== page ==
As UK Anti-Doping Agency’s (UKAD) Clean Sport Week has begun, we believe this is a key opportunity to remind you of the importance of anti-doping policies and how they can be taught in schools.

According to UKAD, doping refers to an athlete taking illegal substances to improve their performance. These substances are considered dangerous and unethical if they artificially enhance performance, pose a threat to the athlete’s health, or violate the spirit of sport.

The most commonly used substances are ‘androgenic agents’ such as anabolic steroids. These allow athletes to train harder, recover at a faster pace, and build more muscle, but can also lead to kidney damage and increased aggression.

Testing for doping in sport is carried out through a number of procedures, including the long-established technique called mass spectrometry. Other methods include blood testing and the more recent biological passport, which aims to reveal the effects of doping rather than detect the substance or method itself.

Our survey on the value of clean sport and the UK’s perception of the current doping environment was conducted to gain a better understanding of the public’s attitude towards doping, and to establish opportunities for further improvements within the industry. The results revealed that fifty-one per cent of respondents believe harsher punishment would be more effective in preventing future cases of doping.

What’s more, over thirty-six per cent of respondents believe that education would be an effective form of doping prevention, while over fifty-six per cent of respondents argue that the responsibility of preventing doping within sport lies with the individual competitor. This reinforces the fact that at some point, athletes must hold themselves responsible for the image they project to the youth who perceive them as role models. Children idolise Olympic and Paralympic athletes for their strength and determination, emulating their behaviour and the way they compete.

In order to create a future generation which values the culture of clean sport, it is vital to underline the importance of anti-doping education in schools, to help young people understand and take on the values and practices of clean sport.

Education is also important to minimise and eliminate the examples of sport contestants inadvertently committing anti-doping rule violations, for example using an over-the-counter medication for a medical condition which contains prohibited substances.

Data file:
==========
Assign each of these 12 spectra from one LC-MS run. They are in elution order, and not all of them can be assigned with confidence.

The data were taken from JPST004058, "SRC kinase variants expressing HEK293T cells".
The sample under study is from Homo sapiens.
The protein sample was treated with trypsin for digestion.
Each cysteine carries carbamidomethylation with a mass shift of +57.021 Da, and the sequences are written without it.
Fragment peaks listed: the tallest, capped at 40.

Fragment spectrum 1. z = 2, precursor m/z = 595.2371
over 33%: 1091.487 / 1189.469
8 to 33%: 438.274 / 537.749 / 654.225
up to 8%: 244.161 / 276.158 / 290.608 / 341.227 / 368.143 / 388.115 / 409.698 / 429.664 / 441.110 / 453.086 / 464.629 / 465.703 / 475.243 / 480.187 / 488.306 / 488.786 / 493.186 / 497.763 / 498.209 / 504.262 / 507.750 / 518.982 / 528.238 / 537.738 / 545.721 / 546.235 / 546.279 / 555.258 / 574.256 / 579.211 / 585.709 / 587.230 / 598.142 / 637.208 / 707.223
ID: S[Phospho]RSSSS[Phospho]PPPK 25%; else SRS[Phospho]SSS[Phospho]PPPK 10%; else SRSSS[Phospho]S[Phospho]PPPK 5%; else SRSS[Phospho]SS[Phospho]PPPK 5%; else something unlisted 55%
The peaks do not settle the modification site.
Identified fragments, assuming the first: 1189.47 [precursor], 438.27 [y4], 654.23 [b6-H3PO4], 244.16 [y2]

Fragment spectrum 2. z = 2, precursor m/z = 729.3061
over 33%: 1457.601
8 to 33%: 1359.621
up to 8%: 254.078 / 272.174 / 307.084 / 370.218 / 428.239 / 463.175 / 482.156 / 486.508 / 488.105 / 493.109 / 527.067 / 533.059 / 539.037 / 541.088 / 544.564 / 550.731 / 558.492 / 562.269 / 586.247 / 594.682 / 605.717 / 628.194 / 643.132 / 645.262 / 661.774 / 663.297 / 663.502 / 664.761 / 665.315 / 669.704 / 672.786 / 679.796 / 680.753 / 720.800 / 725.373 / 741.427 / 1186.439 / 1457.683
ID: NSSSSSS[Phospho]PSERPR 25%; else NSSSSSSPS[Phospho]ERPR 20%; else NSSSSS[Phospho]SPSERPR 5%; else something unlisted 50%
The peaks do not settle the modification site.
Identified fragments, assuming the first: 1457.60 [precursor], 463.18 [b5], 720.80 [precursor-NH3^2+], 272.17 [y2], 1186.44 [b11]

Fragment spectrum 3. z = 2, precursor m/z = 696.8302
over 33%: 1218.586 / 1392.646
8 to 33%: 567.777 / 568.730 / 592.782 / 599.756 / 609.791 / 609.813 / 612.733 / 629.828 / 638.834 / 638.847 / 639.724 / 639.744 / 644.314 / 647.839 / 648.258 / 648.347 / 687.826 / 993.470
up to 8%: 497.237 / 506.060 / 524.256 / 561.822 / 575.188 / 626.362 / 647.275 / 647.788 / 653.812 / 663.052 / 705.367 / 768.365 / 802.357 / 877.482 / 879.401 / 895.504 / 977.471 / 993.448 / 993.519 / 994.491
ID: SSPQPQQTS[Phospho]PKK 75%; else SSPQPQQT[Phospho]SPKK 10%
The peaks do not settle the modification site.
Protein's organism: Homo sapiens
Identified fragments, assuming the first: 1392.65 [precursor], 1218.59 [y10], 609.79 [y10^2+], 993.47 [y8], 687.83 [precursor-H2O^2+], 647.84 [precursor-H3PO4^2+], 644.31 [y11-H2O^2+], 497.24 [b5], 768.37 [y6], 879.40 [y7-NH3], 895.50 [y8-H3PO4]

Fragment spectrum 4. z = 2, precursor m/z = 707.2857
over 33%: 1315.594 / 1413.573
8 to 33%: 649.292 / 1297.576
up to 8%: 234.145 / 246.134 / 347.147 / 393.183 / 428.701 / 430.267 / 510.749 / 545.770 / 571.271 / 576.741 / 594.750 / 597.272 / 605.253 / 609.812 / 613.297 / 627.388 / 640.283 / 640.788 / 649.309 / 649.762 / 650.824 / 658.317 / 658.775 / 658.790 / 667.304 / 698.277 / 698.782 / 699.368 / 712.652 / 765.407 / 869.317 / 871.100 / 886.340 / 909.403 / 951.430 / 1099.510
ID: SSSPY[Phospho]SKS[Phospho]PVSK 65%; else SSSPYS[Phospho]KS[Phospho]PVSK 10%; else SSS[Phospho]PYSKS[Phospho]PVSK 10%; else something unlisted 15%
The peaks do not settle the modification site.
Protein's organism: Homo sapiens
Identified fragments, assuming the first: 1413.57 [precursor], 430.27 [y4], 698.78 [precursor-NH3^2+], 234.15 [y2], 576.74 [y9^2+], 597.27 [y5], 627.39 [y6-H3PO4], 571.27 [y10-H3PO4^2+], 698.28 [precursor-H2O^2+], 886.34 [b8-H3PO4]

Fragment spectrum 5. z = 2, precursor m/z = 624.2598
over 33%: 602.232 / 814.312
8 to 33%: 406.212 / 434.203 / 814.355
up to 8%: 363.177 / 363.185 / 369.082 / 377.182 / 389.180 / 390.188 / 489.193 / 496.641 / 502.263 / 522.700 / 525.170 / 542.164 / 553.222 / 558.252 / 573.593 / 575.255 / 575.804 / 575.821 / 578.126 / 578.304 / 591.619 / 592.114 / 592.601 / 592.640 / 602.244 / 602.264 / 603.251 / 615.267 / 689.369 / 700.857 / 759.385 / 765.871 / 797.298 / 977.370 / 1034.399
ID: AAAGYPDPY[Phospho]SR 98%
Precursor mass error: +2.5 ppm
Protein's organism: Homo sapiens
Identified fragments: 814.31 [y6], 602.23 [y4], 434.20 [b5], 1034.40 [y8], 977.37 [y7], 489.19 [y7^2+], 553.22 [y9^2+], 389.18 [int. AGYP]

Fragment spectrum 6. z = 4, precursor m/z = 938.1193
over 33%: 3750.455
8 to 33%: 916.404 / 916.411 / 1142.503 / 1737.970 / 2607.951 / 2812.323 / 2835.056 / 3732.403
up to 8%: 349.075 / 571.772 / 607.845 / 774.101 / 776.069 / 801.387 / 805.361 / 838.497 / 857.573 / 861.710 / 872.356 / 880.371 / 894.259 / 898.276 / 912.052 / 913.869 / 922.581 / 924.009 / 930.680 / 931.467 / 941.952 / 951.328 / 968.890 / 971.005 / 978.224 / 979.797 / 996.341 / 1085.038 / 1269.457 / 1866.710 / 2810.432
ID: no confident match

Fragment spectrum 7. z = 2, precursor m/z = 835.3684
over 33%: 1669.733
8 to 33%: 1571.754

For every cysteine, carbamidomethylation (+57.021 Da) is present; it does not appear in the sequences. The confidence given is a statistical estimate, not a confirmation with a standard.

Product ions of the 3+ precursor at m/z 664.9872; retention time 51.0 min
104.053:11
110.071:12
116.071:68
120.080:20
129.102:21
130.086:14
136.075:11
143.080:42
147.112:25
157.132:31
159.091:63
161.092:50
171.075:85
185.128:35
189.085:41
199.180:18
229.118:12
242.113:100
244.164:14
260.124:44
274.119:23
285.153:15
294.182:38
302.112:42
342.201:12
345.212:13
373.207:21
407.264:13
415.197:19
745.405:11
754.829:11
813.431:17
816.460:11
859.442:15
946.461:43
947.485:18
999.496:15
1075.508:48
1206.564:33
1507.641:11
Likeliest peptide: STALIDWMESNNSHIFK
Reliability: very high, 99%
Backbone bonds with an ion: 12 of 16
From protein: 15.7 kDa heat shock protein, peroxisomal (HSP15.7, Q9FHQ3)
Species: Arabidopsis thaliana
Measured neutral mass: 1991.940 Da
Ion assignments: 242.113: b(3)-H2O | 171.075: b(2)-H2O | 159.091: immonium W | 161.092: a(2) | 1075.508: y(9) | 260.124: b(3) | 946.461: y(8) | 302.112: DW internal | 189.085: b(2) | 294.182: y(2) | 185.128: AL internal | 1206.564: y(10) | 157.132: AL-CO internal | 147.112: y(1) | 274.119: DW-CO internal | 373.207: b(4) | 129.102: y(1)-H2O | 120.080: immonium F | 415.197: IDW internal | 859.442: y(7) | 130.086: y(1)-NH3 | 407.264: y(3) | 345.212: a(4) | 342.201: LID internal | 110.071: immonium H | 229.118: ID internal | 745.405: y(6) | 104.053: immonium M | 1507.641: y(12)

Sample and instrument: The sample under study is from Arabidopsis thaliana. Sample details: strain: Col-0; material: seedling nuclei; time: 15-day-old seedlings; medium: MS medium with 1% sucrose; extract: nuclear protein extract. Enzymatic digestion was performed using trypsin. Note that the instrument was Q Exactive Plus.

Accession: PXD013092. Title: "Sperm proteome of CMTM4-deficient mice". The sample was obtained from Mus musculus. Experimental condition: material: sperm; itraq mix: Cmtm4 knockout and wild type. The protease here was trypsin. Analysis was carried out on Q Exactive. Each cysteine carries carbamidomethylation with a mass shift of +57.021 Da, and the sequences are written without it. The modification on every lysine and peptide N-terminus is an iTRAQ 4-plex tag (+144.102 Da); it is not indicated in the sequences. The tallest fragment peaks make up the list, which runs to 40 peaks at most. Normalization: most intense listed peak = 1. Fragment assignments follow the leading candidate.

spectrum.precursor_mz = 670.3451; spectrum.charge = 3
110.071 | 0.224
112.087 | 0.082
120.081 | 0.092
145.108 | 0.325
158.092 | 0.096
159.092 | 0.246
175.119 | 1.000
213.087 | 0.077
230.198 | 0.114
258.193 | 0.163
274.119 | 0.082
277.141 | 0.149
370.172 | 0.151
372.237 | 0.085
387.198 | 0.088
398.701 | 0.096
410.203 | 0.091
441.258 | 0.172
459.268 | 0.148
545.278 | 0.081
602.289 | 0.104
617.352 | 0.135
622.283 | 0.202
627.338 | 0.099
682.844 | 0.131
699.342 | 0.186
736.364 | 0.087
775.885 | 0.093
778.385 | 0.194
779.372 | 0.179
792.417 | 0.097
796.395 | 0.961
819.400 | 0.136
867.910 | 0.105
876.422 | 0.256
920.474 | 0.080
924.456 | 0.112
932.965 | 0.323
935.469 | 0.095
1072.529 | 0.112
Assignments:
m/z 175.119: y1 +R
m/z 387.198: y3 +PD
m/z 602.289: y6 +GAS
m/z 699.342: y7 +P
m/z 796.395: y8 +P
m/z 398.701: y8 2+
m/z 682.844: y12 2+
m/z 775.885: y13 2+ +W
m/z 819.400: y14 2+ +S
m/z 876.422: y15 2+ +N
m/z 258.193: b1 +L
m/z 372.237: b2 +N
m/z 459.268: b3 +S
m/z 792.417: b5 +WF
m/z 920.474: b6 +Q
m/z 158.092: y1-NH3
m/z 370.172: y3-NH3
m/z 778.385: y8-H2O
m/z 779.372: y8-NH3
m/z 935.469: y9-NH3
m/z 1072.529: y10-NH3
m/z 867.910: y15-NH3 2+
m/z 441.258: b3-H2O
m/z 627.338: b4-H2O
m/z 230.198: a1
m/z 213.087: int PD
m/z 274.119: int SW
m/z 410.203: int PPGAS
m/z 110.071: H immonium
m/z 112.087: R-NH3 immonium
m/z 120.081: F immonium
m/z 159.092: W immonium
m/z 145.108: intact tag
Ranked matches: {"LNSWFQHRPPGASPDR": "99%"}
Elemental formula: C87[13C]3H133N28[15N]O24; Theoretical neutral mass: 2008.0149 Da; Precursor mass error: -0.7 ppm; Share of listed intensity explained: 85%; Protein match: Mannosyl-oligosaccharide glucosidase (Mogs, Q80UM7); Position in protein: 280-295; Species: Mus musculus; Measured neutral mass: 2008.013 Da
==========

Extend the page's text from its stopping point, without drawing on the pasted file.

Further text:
As well as a greater focus on education, sixty per cent of respondents believed that increased testing of athletes could be the most effective way of preventing doping in sport. Versapak Doping Control’s new urine transport kit has undergone extensive independent testing to ensure it is indisputably tamper-evident. We advocate the integrity, security and ease of use of our products for all sports competitors, both able-bodied and athletes with impairments. With transparency shown in both our brand values and new products, we believe Versapak Doping Control provides the anti-doping organisation, individual competitors, Olympians and Paralympians across the globe with the choice of a genuine product, to help restore integrity to the anti-doping industry.

There is no doubt that the prevention of doping is crucial, as is the punishment for those who fail to comply. This can only be achieved through continuous education, both for the younger generation and athletes, to ensure they are aware of both their rights and responsibilities as an athlete.

At Versapak Doping Control, we are proud supporters of UKAD’s Clean Sport Week and pride ourselves on our involvement in the anti-doping industry, with the hope that our new generation product will play a significant role in the fight for clean sport.